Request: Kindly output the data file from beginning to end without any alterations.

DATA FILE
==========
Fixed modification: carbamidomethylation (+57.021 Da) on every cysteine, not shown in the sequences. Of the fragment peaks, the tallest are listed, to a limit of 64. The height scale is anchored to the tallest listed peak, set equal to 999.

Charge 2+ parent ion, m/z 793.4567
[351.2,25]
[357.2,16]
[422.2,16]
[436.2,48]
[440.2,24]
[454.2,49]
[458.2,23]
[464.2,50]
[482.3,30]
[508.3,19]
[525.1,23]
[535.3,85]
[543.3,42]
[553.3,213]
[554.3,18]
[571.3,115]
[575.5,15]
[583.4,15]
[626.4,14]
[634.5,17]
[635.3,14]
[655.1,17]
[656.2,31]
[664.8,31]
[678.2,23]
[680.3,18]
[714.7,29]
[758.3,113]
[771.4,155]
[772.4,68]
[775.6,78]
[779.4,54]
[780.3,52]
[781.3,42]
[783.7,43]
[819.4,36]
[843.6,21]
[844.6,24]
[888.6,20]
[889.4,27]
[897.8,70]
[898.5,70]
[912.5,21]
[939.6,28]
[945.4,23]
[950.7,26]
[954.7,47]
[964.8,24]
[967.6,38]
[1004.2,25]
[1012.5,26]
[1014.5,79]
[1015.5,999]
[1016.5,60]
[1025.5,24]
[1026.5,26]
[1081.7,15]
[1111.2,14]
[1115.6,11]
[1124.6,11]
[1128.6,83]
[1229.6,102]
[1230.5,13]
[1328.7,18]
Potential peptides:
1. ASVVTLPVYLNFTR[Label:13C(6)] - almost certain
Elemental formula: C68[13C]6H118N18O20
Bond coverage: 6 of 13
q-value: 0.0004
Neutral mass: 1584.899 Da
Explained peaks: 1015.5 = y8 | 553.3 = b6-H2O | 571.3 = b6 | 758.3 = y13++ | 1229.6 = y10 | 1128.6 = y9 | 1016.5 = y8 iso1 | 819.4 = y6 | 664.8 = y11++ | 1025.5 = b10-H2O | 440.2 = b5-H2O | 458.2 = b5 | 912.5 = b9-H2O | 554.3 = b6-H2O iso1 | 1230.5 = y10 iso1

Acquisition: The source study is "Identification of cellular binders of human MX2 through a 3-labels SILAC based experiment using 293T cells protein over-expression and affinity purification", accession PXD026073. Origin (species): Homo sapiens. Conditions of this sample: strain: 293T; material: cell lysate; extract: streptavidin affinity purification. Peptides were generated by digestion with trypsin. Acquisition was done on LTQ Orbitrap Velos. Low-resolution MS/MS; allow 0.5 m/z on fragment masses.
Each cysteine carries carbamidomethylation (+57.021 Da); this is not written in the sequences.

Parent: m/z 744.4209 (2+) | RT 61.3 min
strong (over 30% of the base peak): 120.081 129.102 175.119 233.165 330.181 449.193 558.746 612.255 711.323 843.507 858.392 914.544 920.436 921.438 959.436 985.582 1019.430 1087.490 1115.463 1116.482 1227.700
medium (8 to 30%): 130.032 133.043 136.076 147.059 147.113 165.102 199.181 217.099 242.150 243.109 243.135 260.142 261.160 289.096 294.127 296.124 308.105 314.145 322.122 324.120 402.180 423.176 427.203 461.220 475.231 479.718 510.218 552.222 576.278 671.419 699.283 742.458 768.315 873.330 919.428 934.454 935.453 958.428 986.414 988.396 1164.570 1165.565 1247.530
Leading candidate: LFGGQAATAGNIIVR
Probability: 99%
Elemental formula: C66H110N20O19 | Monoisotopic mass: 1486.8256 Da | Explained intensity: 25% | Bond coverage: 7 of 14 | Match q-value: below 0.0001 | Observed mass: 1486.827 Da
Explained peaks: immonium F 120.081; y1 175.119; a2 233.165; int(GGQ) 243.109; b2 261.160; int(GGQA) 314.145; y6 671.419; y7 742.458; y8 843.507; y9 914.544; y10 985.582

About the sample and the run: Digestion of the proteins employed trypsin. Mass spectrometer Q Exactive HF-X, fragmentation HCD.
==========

Fixed modification: carbamidomethylation (+57.021 Da) on every cysteine, not shown in the sequences. Of the fragment peaks, the tallest are listed, to a limit of 64. The height scale is anchored to the tallest listed peak, set equal to 999.

Charge 2+ parent ion, m/z 793.4567
[351.2,25]
[357.2,16]
[422.2,16]
[436.2,48]
[440.2,24]
[454.2,49]
[458.2,23]
[464.2,50]
[482.3,30]
[508.3,19]
[525.1,23]
[535.3,85]
[543.3,42]
[553.3,213]
[554.3,18]
[571.3,115]
[575.5,15]
[583.4,15]
[626.4,14]
[634.5,17]
[635.3,14]
[655.1,17]
[656.2,31]
[664.8,31]
[678.2,23]
[680.3,18]
[714.7,29]
[758.3,113]
[771.4,155]
[772.4,68]
[775.6,78]
[779.4,54]
[780.3,52]
[781.3,42]
[783.7,43]
[819.4,36]
[843.6,21]
[844.6,24]
[888.6,20]
[889.4,27]
[897.8,70]
[898.5,70]
[912.5,21]
[939.6,28]
[945.4,23]
[950.7,26]
[954.7,47]
[964.8,24]
[967.6,38]
[1004.2,25]
[1012.5,26]
[1014.5,79]
[1015.5,999]
[1016.5,60]
[1025.5,24]
[1026.5,26]
[1081.7,15]
[1111.2,14]
[1115.6,11]
[1124.6,11]
[1128.6,83]
[1229.6,102]
[1230.5,13]
[1328.7,18]
Potential peptides:
1. ASVVTLPVYLNFTR[Label:13C(6)] - almost certain
Elemental formula: C68[13C]6H118N18O20
Bond coverage: 6 of 13
q-value: 0.0004
Neutral mass: 1584.899 Da
Explained peaks: 1015.5 = y8 | 553.3 = b6-H2O | 571.3 = b6 | 758.3 = y13++ | 1229.6 = y10 | 1128.6 = y9 | 1016.5 = y8 iso1 | 819.4 = y6 | 664.8 = y11++ | 1025.5 = b10-H2O | 440.2 = b5-H2O | 458.2 = b5 | 912.5 = b9-H2O | 554.3 = b6-H2O iso1 | 1230.5 = y10 iso1

Acquisition: The source study is "Identification of cellular binders of human MX2 through a 3-labels SILAC based experiment using 293T cells protein over-expression and affinity purification", accession PXD026073. Origin (species): Homo sapiens. Conditions of this sample: strain: 293T; material: cell lysate; extract: streptavidin affinity purification. Peptides were generated by digestion with trypsin. Acquisition was done on LTQ Orbitrap Velos. Low-resolution MS/MS; allow 0.5 m/z on fragment masses.
Each cysteine carries carbamidomethylation (+57.021 Da); this is not written in the sequences.

Parent: m/z 744.4209 (2+) | RT 61.3 min
strong (over 30% of the base peak): 120.081 129.102 175.119 233.165 330.181 449.193 558.746 612.255 711.323 843.507 858.392 914.544 920.436 921.438 959.436 985.582 1019.430 1087.490 1115.463 1116.482 1227.700
medium (8 to 30%): 130.032 133.043 136.076 147.059 147.113 165.102 199.181 217.099 242.150 243.109 243.135 260.142 261.160 289.096 294.127 296.124 308.105 314.145 322.122 324.120 402.180 423.176 427.203 461.220 475.231 479.718 510.218 552.222 576.278 671.419 699.283 742.458 768.315 873.330 919.428 934.454 935.453 958.428 986.414 988.396 1164.570 1165.565 1247.530
Leading candidate: LFGGQAATAGNIIVR
Probability: 99%
Elemental formula: C66H110N20O19 | Monoisotopic mass: 1486.8256 Da | Explained intensity: 25% | Bond coverage: 7 of 14 | Match q-value: below 0.0001 | Observed mass: 1486.827 Da
Explained peaks: immonium F 120.081; y1 175.119; a2 233.165; int(GGQ) 243.109; b2 261.160; int(GGQA) 314.145; y6 671.419; y7 742.458; y8 843.507; y9 914.544; y10 985.582

About the sample and the run: Digestion of the proteins employed trypsin. Mass spectrometer Q Exactive HF-X, fragmentation HCD.